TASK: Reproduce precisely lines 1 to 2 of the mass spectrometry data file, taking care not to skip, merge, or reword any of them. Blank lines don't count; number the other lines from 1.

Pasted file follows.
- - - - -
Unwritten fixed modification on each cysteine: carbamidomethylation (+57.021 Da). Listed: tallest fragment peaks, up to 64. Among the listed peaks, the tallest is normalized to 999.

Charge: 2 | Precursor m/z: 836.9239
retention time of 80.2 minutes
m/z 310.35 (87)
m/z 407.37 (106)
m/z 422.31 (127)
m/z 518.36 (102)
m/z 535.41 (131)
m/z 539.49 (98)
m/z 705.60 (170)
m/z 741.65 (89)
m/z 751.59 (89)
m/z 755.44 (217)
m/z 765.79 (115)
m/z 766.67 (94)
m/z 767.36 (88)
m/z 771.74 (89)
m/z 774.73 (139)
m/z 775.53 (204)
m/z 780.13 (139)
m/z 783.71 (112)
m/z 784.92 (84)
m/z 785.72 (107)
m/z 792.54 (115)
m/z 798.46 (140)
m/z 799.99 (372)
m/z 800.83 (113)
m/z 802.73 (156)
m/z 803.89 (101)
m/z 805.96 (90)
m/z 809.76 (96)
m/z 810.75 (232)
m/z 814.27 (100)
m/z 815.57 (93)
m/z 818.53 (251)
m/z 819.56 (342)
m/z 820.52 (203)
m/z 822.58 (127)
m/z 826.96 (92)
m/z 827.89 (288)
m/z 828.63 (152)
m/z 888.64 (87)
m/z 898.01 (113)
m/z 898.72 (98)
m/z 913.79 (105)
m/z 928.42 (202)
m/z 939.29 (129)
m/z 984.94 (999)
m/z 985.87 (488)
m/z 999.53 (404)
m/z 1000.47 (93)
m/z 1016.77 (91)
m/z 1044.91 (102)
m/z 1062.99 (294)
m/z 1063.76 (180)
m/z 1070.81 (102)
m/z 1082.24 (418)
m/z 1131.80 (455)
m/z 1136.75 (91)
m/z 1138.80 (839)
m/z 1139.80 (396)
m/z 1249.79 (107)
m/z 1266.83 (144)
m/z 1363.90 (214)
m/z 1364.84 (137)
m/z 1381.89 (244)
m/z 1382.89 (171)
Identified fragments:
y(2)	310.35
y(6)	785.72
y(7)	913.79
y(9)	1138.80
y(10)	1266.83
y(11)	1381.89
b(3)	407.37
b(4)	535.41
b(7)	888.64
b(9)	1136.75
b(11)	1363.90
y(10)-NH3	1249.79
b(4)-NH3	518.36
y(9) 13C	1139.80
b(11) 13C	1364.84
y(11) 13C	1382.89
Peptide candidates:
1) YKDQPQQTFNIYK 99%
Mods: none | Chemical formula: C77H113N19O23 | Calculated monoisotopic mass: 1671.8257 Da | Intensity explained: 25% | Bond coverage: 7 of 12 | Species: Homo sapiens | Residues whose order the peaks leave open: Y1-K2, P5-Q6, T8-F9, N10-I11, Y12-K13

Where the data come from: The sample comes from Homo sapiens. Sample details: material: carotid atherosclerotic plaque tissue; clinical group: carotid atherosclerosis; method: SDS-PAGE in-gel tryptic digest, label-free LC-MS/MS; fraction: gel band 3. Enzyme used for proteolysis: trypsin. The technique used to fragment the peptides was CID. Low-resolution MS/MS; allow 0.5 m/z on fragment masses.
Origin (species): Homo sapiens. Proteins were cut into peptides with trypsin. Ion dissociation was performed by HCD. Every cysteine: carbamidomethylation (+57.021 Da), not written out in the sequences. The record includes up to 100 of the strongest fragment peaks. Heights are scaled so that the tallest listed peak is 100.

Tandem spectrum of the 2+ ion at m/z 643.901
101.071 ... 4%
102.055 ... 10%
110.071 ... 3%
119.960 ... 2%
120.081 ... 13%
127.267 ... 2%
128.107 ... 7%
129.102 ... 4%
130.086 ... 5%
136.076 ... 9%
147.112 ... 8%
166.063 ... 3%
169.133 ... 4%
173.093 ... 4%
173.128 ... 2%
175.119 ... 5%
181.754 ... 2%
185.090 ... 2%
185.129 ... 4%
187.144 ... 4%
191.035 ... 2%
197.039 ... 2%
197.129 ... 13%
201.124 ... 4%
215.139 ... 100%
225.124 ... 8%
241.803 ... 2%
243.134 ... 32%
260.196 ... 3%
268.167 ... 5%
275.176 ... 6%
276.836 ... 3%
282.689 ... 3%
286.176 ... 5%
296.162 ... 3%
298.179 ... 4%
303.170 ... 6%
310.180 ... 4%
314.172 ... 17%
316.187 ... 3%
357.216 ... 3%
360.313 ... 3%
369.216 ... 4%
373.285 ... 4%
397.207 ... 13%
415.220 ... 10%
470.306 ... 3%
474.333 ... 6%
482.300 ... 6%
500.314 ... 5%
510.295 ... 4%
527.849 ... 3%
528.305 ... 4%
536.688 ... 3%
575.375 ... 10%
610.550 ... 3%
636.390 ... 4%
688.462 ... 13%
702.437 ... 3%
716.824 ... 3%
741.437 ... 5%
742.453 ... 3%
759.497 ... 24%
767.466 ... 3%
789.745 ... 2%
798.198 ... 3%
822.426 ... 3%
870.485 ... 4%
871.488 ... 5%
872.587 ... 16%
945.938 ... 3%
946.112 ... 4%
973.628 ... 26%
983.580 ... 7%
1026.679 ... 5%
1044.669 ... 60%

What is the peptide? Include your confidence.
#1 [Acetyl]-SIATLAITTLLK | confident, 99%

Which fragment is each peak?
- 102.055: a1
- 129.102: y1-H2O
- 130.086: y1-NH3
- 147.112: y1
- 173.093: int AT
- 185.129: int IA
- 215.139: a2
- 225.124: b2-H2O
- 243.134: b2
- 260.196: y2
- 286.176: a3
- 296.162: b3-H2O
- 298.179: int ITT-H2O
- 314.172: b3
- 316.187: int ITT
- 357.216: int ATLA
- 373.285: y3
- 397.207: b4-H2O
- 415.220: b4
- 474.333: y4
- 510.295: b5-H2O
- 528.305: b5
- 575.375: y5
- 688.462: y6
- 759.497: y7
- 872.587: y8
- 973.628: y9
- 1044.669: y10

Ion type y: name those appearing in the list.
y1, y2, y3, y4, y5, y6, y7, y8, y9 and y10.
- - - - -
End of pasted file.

Unwritten fixed modification on each cysteine: carbamidomethylation (+57.021 Da). Listed: tallest fragment peaks, up to 64. Among the listed peaks, the tallest is normalized to 999.

Charge: 2 | Precursor m/z: 836.9239